The government of the Philippines is working with the World Bank on its options for disaster risk transfer, as it seeks to find a way to protect itself against the financial impacts that natural catastrophes have on its economy.
National Treasurer of the Philippine Government Rosalia de Leon said that talks are ongoing as the government seeks an insurance mechanism for post-disaster risk financing. De Leon said that the World Bank was involved in discussions and is working with the Philippine government to identify options for risk transfer, according to the Philippine Daily Inquirer.
“We are currently working with the World Bank in developing a catastrophe risk model. This model will enable the Philippine government to evaluate options for risk transfers and insurance that will reduce the fiscal burden of relief and reconstruction efforts,” de Leon told the Inquirer.
This is the first step required in the process of establishing the most cost-effective risk transfer tools for the Philippines. By modelling the various catastrophe and weather risks that affect the country, it will enable the risks to be priced with more certainty which will help to establish which risk markets, traditional or perhaps the capital market, might be most receptive to taking on that risk.
The impact of super typhoon Haiyan (named Yolanda locally) has once again raised the need for the Philippines to have a disaster back-stop of some description. There have been a number of initiatives in the last few years which have attempted to price Philippine catastrophe risk and leverage traditional and alternative markets for risk transfer, but most have been focused on earthquake risks, seeking to emulate other successful parametric catastrophe risk facilities or on microinsurance and weather-index insurance programs.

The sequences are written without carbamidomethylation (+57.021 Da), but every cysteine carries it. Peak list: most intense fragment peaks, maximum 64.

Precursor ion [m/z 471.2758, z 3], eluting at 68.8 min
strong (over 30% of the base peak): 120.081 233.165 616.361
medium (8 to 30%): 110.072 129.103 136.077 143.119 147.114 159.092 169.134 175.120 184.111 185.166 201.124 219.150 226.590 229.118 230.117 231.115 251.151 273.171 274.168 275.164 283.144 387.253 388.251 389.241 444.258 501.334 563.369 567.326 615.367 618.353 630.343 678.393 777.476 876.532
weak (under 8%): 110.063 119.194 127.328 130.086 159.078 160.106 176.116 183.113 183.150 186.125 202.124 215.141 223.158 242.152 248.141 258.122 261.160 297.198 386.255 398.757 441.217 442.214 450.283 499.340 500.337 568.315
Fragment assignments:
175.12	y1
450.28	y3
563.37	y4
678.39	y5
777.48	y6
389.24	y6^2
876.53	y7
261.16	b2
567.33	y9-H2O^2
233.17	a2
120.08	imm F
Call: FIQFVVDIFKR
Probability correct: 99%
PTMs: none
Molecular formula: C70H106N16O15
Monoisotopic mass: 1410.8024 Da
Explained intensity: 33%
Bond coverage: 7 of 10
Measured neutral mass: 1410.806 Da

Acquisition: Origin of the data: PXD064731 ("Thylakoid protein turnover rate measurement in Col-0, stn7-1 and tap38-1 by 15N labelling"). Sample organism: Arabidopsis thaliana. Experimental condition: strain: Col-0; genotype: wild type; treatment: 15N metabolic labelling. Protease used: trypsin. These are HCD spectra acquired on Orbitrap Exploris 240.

There have also been a number of efforts to stimulate the use of catastrophe bonds to transfer Philippine catastrophe risks (some previous stories on these efforts here, here and here) to the capital markets and insurance-linked securities investors. If a suitably robust risk model can be created, allowing ILS investors to price Philippine catastrophe perils accurately and to a level which gives them sufficient comfort to deploy capital, then we could see this succeed.
With the World Bank’s experience in catastrophe bonds in Mexico with the MultiCat program, it is possible that the Philippines could become the next location for a MultiCat type cat bond deal. Any Philippine cat bond transaction, which is backed up with a model or perhaps parametric in nature like Mexico’s MultiCat, would likely be well received by the ILS investment community. Such a cat bond would bring a welcome source of diversification to the ILS market.
Pricing the risk will be the key factor here. Given ILS investors appetite for risk, and willingness to assume it at lower rates than traditional reinsurers due to their lower cost of capital, now might be the right time to renew efforts for cat bonds to assist the Philippines.
Read this article from earlier this week discussing the need for the reinsurance and capital markets to take leading roles in the international efforts to transfer more of the risks from natural catastrophes and weather disasters.